Clearing the Carbs

Who knew that putting out a magazine covering the wide range of motorcycling available in East Tennessee would be so controversial?

When we published our February edition of the revamped Handlebars, I thought it might get noticed—but didn't expect a flurry of hate mail and an online petition for my ouster. Geez, was the article on The 555 really that upsetting? They're nice guys, really. They ride Hondas, after all!

I may be kidding here, but that was one element that did upset some longtime readers: Articles featuring motorcycles that were not manufactured by the Harley-Davidson Motor Company. To many who subscribe to the H-D lifestyle, these other brands do not represent real motorcycling—and they resented having "their" Handlebars cover European dual-sports or Japanese sportbikes.

But one thing I've learned in my short time as editor here is that there are many different viewpoints on what makes for the "real" motorcycle scene in East Tennessee. Previously, Handlebars focused for the most part on one segment—and it's an important one, no doubt. But there are many different motorcycle riders here, and what I've been hearing is that most of them felt left out of the magazine. My goal is to expand the reach of the publication to as many different styles of motorcycling as we can, so that most every rider will find something in the magazine that interests them. (Though that doesn't necessarily mean that every person will like every single article.)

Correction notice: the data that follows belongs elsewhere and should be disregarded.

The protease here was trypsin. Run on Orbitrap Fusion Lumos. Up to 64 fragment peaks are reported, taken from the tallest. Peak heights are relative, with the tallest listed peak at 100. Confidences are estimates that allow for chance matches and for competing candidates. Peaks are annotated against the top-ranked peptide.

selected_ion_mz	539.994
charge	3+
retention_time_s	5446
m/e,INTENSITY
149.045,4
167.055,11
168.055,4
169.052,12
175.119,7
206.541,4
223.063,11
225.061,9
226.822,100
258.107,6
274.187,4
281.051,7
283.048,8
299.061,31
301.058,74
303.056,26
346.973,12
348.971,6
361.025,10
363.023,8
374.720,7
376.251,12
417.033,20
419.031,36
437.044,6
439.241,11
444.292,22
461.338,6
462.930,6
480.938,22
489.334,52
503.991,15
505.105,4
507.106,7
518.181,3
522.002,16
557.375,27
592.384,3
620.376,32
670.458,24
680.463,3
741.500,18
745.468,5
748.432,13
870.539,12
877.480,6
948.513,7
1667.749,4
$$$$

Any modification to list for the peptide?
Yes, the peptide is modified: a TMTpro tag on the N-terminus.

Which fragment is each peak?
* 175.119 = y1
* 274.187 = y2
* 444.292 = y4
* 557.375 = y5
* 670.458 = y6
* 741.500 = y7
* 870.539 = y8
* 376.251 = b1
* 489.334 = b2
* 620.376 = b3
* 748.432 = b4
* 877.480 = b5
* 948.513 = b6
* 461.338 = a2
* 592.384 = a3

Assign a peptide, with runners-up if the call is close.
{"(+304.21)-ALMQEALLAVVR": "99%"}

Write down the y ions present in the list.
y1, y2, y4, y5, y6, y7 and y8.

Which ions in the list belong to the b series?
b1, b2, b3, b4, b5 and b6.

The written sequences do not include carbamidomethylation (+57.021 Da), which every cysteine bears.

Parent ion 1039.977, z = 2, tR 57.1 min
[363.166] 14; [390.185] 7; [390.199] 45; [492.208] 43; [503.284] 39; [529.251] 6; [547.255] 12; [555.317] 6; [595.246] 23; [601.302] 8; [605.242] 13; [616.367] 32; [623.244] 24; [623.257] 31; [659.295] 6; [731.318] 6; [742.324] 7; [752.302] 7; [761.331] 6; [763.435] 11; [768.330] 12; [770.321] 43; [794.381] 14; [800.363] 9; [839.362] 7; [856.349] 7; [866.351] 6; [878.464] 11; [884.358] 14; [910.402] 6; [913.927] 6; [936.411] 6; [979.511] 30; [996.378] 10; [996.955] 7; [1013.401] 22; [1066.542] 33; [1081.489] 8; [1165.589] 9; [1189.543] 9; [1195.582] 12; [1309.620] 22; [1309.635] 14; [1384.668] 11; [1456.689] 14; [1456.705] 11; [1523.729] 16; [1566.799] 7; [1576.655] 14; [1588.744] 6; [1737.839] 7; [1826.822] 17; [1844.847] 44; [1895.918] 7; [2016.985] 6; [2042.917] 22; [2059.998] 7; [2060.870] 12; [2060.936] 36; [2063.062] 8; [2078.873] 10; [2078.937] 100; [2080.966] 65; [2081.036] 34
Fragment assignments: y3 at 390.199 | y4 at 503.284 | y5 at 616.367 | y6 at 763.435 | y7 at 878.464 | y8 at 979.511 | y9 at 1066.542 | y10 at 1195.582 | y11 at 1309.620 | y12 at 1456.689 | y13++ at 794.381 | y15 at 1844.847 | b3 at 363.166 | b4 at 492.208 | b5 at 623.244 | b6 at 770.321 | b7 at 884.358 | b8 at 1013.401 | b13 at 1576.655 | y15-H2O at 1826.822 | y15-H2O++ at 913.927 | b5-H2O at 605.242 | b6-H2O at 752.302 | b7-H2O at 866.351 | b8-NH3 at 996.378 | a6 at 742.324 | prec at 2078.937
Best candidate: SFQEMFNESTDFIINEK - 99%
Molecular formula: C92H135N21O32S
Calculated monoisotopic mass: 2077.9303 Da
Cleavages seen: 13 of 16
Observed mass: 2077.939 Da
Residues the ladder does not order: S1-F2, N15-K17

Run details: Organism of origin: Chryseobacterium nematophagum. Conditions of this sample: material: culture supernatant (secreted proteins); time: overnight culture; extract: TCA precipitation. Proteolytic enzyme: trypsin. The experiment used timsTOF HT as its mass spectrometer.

This did not go according to plan with the first issue (as I explained in my previous note), and I'm still looking for a great cruiser columnist. (Apply now!) But this issue features a stunning custom V-twin by the crew at Cycle Stop (which went on to win best of show at February's Easyriders show), a first ride of Harley's U.S.-spec XR1200 (I think we squeaked our article in before the national magazines), and a gallery of photos from the Easyriders show. I would hope that all sorts of bikers will find these V-twin features interesting enough to peruse, even if they don't personally ride cruisers.

Motorcyclists get enough negativity from the four-wheel world. Can't those of us obsessed with two wheels try to get along within the pages of a magazine?

Coury, ed. (E-mail me)